Passport Health founder once faced 'blank stares'
By Milt Capps
Passport Health Communications founder, Chairman and CEO Jim Lackey said he faced "the most blank stares I've ever seen in my life" when he first tried to explained to physicians how his technology could automate their practice's productivity and reimbursement income. They didn't know the meaning of "point and click," he said.
Last week, Lackey told his audience at Nashville Technology Council's annual meeting that using the Internet for business processes was so new 12 years ago when he started Passport, that to get his first customer he had to go to a longtime friend who was a chief information officer and plead, "I'll owe you for the rest of my life, but you've got to buy this from me."
It took Passport five years from that point to make money. At that point, Lackey said that when he reported to his wife, "We made money this month!" she responded, "I thought you always made money." He joked that he then dropped the subject, forthwith.
Things have changed. Franklin-based Passport Health Communications now counts more than 4,300 healthcare providers among its customers and could see $80 million in revenue this year, up from about $13 million five years ago.
Growth toward that target got another boost last week, when Passport announced its acquisition of former competitor Nebo Systems of Oakbrook, Ill.
Lackey told the NTC crowd Passport is signing 40-plus new hospital customers each quarter and the company's transaction-driven revenue-cycle business is 96 percent recurring revenue. Lackey said Passport enjoys 96 percent customer retention, as well. Passport's technology and services help reduce eligibility and reimbursement errors for hospitals, physician groups and other customers. The company executed 105 million transactions in 2007.
With one or more further acquisitions now in the works, Passport employment seems likely to surpass 300 souls by year's end, straining its recently expanded office space at 720 Cool Springs Boulevard.
Passport's M&A strategy is supported by Brentwood Capital Advisors, which scouted Nebo and other firms, closed the Nebo acquisition and raised the money to make the deal happen. The Specialty Lending Group of Goldman Sachs brought the bucks and related commitments. The Nebo transaction retired debt incurred earlier, and provids funds for operations and acquisitions.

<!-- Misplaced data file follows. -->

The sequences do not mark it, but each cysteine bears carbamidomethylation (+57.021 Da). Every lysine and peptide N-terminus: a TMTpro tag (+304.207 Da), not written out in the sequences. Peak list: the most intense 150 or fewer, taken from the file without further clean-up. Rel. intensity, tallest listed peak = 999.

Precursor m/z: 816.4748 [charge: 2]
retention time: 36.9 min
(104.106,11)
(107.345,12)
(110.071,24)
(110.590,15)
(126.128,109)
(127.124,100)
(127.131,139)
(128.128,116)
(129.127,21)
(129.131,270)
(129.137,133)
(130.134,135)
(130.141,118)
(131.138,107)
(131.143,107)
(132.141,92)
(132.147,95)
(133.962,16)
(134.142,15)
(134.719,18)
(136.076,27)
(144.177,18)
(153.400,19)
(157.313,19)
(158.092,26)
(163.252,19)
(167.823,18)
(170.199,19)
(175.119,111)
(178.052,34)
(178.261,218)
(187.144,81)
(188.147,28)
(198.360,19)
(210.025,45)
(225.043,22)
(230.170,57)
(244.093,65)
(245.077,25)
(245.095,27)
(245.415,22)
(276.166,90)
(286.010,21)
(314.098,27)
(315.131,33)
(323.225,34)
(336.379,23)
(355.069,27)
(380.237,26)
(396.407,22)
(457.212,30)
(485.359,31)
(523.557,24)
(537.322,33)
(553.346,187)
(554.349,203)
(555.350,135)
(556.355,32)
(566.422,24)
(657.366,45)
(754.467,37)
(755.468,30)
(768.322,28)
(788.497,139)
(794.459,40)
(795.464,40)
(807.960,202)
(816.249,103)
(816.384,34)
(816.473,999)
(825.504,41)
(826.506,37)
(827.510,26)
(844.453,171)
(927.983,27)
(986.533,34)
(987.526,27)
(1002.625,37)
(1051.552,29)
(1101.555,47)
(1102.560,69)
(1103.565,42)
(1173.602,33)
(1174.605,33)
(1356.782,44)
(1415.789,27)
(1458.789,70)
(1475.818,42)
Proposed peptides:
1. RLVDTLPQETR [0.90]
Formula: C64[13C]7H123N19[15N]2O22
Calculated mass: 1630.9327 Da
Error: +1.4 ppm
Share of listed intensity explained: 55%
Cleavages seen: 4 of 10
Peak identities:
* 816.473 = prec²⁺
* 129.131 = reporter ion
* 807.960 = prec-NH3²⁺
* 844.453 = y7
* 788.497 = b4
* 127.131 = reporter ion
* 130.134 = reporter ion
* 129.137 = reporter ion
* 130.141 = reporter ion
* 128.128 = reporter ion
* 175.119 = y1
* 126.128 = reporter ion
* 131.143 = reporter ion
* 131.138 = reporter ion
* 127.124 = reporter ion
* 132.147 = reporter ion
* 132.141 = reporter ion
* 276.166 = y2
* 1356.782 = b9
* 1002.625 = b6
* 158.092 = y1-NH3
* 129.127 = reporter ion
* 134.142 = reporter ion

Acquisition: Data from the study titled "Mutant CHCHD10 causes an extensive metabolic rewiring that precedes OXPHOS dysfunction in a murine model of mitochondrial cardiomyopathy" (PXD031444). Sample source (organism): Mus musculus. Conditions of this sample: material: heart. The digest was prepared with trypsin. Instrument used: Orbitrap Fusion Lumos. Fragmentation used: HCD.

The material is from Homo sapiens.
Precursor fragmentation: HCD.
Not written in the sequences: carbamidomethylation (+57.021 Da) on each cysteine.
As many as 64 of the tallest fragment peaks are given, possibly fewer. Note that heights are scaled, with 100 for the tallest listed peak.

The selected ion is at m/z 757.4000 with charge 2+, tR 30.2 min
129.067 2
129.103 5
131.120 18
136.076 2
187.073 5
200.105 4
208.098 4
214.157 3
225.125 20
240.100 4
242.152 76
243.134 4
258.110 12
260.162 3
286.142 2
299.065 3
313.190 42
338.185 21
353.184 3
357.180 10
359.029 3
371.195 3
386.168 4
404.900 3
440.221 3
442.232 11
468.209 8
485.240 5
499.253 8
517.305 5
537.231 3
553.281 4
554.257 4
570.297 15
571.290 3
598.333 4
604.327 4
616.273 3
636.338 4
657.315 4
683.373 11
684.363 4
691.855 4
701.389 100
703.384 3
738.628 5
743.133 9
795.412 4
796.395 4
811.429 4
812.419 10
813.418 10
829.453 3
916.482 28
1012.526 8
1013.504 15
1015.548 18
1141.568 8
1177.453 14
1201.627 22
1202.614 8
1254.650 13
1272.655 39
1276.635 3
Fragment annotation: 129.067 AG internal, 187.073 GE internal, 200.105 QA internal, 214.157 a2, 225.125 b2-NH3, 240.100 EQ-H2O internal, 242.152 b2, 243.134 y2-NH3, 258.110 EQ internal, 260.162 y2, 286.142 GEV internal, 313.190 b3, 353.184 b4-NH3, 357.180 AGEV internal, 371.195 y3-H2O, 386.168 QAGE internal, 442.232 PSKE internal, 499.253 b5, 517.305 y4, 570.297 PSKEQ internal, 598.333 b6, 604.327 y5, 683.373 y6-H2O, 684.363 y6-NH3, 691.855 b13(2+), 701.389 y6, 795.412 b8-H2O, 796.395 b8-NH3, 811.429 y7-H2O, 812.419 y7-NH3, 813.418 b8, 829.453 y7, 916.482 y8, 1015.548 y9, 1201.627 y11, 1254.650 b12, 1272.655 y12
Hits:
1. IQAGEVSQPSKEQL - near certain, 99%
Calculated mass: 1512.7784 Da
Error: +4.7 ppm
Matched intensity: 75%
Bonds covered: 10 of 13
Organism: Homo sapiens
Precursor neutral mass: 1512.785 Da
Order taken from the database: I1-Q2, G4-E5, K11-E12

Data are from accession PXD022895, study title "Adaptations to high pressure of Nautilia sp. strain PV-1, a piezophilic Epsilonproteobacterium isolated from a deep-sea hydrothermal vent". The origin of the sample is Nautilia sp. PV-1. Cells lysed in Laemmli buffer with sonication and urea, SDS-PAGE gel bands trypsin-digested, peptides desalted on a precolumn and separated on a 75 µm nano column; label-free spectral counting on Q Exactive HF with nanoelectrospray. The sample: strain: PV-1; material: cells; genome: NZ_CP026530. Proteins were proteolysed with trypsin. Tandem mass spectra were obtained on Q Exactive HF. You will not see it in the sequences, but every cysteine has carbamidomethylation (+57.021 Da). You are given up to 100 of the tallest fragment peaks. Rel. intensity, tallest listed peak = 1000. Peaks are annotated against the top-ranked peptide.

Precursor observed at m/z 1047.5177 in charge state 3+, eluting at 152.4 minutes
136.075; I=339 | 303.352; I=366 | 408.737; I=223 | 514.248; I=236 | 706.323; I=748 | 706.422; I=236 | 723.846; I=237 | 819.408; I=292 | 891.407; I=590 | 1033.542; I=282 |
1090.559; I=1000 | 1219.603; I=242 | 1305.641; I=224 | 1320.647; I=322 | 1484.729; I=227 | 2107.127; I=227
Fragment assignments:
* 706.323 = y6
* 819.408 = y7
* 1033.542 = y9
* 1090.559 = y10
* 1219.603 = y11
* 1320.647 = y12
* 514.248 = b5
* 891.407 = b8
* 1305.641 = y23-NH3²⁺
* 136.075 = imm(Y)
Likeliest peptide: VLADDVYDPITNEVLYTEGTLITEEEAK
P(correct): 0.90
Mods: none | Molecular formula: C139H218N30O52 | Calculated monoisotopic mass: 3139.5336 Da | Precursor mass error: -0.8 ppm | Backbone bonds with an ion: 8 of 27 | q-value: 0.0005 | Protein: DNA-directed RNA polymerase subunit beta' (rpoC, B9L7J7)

Passport Executive Vice President Scotte Hudsmith (at right) told VNC Friday that working with an institution like Goldman Sachs was inevitable: "There's local money here for [companies in] the startup phase, but there's not a fund here that's big enough to fund the growth we need going forward."
About a year ago, Passport did a $70 million equity and debt recapitalization deal with Primus Capital Funds, with Allied Capital and Fifth Third Bank providing debt financing. Hudsmith noted that in prior outings, Nashville-based Clayton Associates and Franklin-based Coleman Swenson Booth have been investors, as has SSM Partners in Memphis.
Beyond M&A, Passport also employs innovation as a strategy: Passport is exploring introducing a data-exchange portal through which qualified patients can, when they are checking-in with their provider, obtain adequate credit lines to pay for deductibles or other expenses. The service is being tested at a hospital beta site. Passport earnings would come from financial institutions providing credit for borrowers.